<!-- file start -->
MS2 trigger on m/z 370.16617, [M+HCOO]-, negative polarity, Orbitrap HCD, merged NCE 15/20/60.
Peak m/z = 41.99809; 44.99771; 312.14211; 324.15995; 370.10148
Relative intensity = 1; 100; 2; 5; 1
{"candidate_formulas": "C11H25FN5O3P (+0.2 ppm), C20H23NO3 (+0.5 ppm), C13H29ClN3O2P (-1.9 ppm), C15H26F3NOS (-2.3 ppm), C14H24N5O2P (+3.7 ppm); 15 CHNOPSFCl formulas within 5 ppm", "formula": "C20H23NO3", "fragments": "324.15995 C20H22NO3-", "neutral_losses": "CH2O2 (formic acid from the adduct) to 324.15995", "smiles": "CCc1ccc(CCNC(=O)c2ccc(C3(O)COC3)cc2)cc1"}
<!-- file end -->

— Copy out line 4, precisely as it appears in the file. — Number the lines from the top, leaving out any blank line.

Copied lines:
{"candidate_formulas": "C11H25FN5O3P (+0.2 ppm), C20H23NO3 (+0.5 ppm), C13H29ClN3O2P (-1.9 ppm), C15H26F3NOS (-2.3 ppm), C14H24N5O2P (+3.7 ppm); 15 CHNOPSFCl formulas within 5 ppm", "formula": "C20H23NO3", "fragments": "324.15995 C20H22NO3-", "neutral_losses": "CH2O2 (formic acid from the adduct) to 324.15995", "smiles": "CCc1ccc(CCNC(=O)c2ccc(C3(O)COC3)cc2)cc1"}